Saturday, March 20, 2010

Backpacking through the uk?

I plan on traveling once i get my BA in writing(sum '13), and wanted to travel b4 I settled down. Just wanted to know if anyone could offer me tips on how to go about traveling throughout the UK. I want to move to England eventually, and would love to get to know the area(england, ireland, scotland), but wanted to know the cost, worries, precautions, etc. is backpacking through the UK a experience comparable to doing it throughout all of europe. I know England is one of the more expensive countries to travel through, as are France, spain and Italy. Can someone offer me any advice, would I be better off just going throughout all of Europe($ wise, fun wise), I REALLY want to travel through the UK, but if all of europe would be about the same, or a bit more, I figured why not. I wont have a limit in terms of how long I will be abroad, as I wanted to be already graduated when I do this. just in need of some guidance! Thanks!

Answer on Backpacking through the uk?

Traveling in the UK will be like traveling in all of Europe, but if you really think about settling in the UK it would be worth it to spend much time there.
I assume you are from the USA, in which case setting in the UK will be almost impossible right now. And even if you are from an other country it will never be easy.
So read up on moving countries before you have your hopes up too high.

I have traveled in the UK, mostly England, often, and have done a fair share of backpacking on the continent, being from the Netherlands that is not hard to do.
I like the UK but also have to admit that it is not that much different from the rest of Europe. The language is easier if you only speak English (or in my case, English and Dutch) but in the rest of Europe you can also have a good travel with just that.
The UK has a lot in nature and a lot of different cities and towns. For mountains you have to go to Scotland or Wales. The ones I have seen were not as impressive as those in the Alps region, but plenty big enough for most things you will want to do.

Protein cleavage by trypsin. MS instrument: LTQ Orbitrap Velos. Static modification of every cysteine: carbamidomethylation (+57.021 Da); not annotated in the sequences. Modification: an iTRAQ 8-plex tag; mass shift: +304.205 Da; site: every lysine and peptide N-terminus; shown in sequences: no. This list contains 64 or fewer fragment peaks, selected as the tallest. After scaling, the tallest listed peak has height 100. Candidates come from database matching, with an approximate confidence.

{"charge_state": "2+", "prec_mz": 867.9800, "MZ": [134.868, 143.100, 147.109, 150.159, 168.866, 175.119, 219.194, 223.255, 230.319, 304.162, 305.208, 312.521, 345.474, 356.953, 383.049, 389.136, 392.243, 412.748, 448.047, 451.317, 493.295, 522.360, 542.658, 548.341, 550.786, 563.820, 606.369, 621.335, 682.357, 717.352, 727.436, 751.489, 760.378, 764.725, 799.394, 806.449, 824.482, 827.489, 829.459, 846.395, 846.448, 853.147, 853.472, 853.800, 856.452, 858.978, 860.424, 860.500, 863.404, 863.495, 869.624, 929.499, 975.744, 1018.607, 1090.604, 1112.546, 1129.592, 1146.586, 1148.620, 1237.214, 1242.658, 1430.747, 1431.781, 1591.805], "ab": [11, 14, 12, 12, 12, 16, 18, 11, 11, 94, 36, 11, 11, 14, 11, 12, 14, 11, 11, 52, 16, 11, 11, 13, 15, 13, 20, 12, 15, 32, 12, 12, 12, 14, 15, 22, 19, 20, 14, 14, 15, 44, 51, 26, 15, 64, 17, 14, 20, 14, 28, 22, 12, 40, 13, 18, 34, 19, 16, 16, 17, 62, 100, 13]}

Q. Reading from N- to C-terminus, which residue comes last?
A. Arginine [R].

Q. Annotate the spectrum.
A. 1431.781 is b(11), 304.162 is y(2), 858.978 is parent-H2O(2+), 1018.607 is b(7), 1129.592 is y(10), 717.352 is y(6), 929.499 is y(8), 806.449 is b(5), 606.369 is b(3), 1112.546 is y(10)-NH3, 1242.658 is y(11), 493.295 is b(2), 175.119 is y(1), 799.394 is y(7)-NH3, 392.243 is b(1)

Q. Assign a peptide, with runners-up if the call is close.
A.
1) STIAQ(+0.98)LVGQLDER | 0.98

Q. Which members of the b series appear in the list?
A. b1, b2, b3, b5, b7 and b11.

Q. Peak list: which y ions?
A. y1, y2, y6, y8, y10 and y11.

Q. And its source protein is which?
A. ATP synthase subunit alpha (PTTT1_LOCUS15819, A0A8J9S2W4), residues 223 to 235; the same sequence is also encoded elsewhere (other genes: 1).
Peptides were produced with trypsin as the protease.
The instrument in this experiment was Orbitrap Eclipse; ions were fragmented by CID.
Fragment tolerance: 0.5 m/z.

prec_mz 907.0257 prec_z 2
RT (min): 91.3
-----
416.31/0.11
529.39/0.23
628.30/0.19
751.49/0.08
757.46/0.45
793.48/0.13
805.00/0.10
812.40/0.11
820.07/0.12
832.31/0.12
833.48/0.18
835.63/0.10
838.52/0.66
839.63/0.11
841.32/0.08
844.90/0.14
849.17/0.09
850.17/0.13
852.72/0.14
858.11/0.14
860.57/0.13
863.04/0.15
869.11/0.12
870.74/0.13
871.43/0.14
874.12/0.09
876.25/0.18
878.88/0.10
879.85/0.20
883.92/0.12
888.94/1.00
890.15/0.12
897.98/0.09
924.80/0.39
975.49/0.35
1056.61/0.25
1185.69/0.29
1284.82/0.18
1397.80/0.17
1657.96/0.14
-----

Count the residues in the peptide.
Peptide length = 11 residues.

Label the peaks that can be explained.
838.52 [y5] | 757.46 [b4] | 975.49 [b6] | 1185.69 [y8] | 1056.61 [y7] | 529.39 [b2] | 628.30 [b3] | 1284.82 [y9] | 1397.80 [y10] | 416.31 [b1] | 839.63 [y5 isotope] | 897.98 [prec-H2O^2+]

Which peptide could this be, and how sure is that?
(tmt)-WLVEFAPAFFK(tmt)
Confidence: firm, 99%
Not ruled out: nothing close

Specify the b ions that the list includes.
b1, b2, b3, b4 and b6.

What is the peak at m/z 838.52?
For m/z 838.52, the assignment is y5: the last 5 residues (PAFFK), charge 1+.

Money wise France, Italy and Spain will be little better and may be worse than the UK, if you want to go where your dollar stretches further you will have to look east, the countries that used to be communist in the past, like Czech republic, Poland, Romania, and so on. Do read up on them before deciding to go there, not all are as cheap, but on the other hand, not all are as ready for tourist either. So look for what you find acceptable, and expect them not to speak English.
And remember that capital cities are always more expensive than the countryside, east as well as west.

The UK is relatively expensive, the real costs depend on how the pound is doing against the Euro, and on where in the country you travel.
London is always expensive, even when you stay with friends your money will melt away as soon as you go into the city.
But many of the smaller cities, towns and villages have cheaper options, and when staying in a smaller place, you will also spend less on sight seeing and food.
In a rural setting you can easily do a hike instead of sightseeing and take a cheap packed lunch from a supermarket.

A good option for you might be couch surfing, I have not done it but people who do are positive. You share someones house for a few days, sometimes you make a meal together or your host shows you around the town, giving you valuable inside information on living there.
http://www.couchsurfing.org/
http://www.hospitalityclub.org/
This are two sites, there are more, some for dedicated groups like people traveling by bike or walkers.
If you are going for couch surfing, and do hike, bike or do any kind of hobby that takes most of your free time, do a google search to see if there is a special group or couch surf organization about it.
I have often stayed with people who share my hobby and are member of the same society.

Oh, and remember that there is a limit on how long you can spend in each country/area. The Schengen countries, most of continental Europe, allow most tourist to come for 90 days out of each 180, the UK/Ireland zone has like rules, although they might allow you 180 days out of each year.
And that is as tourist, you may not work in that time.
Some people can get working holiday permits, (may be called different by now) which allow you to work in one country and stay for a longer time. But jobs are hard to find at the moment.